Minor(guardian appointed by court) became 18+ on sale deed
(Querist) 23 November 2022
This query is : Resolved
Dear Experts, Looking for your advise on foll. scenario. A large land parcel was bought in the names of 3 children (C1, C2, C3) by guardian Mother (M) in 1980. Few yrs later in 1989, both father (F) and mother (M) approached court to sell that land parcel into housing plots. Court appointed both father (F) and mother (M) as guardian for children(C1 to C3) property and advised to sell them into plots within 2 yrs and deposit money in court on behalf of C1 to C3. All three children were minor at this time of guardian appointment. But when few house sites were sold in 1991 (within 2 yrs timeframe), C1 has become 18+, but still only F and M had signed the sale deed while selling it to X. C1 didn't sign that sale deed.
Qsts 1) Is the 1991 sale deed valid? Shouldn't C1 have signed the 1991 sale deed as he was 18+ then 2) Now can i buy that property from X ?
(Querist) 23 November 2022
To add further info to my qst. C1 was 18 yrs 11 mths at the time of sale deed in 1991
(Expert) 23 November 2022
At the time of 1991, C1 became major, he should sign in the document. Now X shall get a Ratification deed from C1 and it should be registered and then you can purchase it from X.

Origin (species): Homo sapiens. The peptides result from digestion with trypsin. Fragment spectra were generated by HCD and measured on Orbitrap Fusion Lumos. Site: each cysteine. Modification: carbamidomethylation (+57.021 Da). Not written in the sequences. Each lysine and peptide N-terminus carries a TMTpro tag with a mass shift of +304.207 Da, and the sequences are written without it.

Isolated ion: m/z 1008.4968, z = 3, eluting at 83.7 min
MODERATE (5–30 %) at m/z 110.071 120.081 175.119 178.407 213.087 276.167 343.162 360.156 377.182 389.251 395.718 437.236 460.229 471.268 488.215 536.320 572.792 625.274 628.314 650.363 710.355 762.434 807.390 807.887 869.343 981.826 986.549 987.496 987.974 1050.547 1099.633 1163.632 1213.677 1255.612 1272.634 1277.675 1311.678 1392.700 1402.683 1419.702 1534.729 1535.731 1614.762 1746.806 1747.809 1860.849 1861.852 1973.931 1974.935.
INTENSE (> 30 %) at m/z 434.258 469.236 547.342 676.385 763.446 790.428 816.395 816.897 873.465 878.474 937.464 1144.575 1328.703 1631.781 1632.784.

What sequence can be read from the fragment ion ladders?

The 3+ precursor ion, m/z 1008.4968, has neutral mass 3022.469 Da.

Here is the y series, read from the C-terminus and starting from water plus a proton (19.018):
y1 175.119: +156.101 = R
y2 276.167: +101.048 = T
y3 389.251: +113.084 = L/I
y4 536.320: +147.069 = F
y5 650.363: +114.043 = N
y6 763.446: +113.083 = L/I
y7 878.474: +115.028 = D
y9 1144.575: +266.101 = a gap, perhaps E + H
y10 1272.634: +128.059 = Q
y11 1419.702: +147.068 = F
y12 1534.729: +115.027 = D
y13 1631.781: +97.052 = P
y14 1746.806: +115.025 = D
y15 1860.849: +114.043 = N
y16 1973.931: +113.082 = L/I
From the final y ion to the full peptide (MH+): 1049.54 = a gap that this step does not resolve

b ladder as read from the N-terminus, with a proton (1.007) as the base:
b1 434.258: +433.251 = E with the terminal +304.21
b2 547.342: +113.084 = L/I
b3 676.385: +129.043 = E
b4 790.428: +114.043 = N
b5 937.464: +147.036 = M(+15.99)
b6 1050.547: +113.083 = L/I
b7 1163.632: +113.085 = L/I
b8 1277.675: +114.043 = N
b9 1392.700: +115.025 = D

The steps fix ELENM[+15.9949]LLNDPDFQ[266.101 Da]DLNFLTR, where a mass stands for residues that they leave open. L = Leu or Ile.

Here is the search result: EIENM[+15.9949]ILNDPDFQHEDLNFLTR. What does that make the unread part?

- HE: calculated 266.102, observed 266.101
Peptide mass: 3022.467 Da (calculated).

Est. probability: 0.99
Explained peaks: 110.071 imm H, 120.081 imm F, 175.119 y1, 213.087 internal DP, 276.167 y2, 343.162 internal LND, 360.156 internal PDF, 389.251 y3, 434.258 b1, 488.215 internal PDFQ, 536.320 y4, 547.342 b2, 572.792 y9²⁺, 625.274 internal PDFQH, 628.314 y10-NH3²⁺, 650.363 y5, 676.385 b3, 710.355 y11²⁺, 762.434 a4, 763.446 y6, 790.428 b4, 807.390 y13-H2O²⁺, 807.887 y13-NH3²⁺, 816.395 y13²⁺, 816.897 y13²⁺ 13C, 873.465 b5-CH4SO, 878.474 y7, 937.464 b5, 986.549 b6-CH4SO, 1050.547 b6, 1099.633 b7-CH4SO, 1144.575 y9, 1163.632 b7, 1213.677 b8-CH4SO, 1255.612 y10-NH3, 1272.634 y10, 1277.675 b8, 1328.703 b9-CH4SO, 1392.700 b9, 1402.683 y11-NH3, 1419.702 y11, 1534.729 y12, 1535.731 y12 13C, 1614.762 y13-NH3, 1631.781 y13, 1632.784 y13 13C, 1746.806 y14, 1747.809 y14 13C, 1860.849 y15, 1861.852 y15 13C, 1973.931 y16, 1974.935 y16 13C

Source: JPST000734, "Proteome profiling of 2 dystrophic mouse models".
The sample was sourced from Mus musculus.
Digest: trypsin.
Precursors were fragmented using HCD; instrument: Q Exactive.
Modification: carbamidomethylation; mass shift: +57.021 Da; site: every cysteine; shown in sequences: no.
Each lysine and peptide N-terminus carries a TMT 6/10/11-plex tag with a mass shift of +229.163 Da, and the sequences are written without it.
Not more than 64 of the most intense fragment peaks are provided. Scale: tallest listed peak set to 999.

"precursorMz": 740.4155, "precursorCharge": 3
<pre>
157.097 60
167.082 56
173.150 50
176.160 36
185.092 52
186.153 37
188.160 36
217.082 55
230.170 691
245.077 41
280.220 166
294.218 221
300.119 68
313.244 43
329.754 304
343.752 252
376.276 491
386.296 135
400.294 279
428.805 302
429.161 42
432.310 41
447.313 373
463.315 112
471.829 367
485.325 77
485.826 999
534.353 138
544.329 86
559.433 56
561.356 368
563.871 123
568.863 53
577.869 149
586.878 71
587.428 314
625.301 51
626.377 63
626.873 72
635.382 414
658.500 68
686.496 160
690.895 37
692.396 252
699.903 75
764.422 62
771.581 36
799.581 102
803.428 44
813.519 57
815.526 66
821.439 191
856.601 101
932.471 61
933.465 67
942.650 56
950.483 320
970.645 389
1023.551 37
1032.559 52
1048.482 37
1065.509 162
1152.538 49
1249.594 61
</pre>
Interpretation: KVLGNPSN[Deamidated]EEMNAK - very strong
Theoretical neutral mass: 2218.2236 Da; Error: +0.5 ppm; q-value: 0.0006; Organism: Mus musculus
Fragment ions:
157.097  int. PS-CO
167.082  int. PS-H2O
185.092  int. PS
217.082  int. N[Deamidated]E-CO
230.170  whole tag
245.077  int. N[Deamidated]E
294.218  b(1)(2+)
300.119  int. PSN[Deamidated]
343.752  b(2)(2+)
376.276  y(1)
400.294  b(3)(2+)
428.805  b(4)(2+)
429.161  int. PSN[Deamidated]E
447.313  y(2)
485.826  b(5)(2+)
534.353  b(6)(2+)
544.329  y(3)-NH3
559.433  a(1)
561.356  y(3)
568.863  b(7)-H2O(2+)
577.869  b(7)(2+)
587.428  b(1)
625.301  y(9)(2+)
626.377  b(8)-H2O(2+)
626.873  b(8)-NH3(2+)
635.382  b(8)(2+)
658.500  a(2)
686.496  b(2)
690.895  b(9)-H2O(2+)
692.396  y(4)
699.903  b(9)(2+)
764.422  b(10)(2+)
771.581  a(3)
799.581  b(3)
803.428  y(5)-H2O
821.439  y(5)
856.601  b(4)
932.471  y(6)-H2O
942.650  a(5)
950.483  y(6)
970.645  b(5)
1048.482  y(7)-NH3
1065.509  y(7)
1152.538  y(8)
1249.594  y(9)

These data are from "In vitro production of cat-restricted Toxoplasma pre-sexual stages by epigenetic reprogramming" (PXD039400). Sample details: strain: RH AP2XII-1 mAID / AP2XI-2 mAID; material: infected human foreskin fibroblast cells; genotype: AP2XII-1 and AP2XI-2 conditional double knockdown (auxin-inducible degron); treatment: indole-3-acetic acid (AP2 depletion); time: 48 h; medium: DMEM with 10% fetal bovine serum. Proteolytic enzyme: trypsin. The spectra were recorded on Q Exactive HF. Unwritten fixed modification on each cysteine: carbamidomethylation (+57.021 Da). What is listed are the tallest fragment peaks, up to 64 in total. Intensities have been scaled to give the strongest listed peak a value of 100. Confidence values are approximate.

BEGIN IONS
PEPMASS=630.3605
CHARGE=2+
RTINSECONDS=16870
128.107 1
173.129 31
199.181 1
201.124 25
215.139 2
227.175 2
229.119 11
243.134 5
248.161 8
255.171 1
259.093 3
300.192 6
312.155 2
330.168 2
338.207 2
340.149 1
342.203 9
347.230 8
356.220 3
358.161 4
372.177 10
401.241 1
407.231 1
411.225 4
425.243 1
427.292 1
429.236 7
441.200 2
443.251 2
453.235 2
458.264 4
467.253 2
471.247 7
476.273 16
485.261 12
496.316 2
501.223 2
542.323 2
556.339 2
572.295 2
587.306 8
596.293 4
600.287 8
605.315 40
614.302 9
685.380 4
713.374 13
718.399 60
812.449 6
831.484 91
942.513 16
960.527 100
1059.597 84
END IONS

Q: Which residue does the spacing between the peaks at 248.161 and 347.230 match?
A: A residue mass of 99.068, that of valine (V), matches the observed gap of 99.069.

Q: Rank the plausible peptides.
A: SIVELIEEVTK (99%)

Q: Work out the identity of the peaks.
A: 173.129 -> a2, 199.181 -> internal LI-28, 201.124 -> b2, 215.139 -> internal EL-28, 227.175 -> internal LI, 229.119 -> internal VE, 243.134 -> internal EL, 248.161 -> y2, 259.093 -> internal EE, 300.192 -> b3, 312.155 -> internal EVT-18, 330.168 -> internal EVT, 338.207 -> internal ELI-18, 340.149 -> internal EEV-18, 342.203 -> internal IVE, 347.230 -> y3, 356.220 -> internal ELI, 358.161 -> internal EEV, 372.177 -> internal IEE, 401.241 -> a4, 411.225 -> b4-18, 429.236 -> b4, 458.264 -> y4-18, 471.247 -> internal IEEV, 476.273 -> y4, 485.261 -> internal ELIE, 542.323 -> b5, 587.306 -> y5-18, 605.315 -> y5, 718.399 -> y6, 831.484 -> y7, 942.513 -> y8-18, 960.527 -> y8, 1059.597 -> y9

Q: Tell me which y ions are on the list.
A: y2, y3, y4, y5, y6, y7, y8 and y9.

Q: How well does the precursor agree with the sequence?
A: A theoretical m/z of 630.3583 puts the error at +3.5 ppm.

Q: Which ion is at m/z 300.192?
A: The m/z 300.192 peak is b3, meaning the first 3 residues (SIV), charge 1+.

(Querist) 23 November 2022
Thank you sir for the response. I've follow up qst. Some say when guardian is appointed by court, minor attains majority age only at 21, not 18. That is where the confusion arisen for the above scenario for me.
Even some old posts in this site suggests so. please review this post and advise. https://www.lawyersclubindia.com/experts/age-of-minor-in-case-of-guardian-appointed-258836.asp
(Expert) 24 November 2022
At the time of the sale deed in the year 1991, he became a major and he should have signed in the document.
(Querist) 26 November 2022
I'm being advised by a lawyer that whenever court appoints a guardian for minor's property, that minor attains majority only at the age of 21, not 18 yrs. Hence in the above scenario, C1 is considered a minor as he didn't complete 21 yrs yet and needn't have signed the 1991 document. I am told there is a clause in Indian majority act that extends the majority age to 21 for such guardian appointed minor cases. I asked this qst in this forum to take second opinion on that clause.
(Querist) 28 November 2022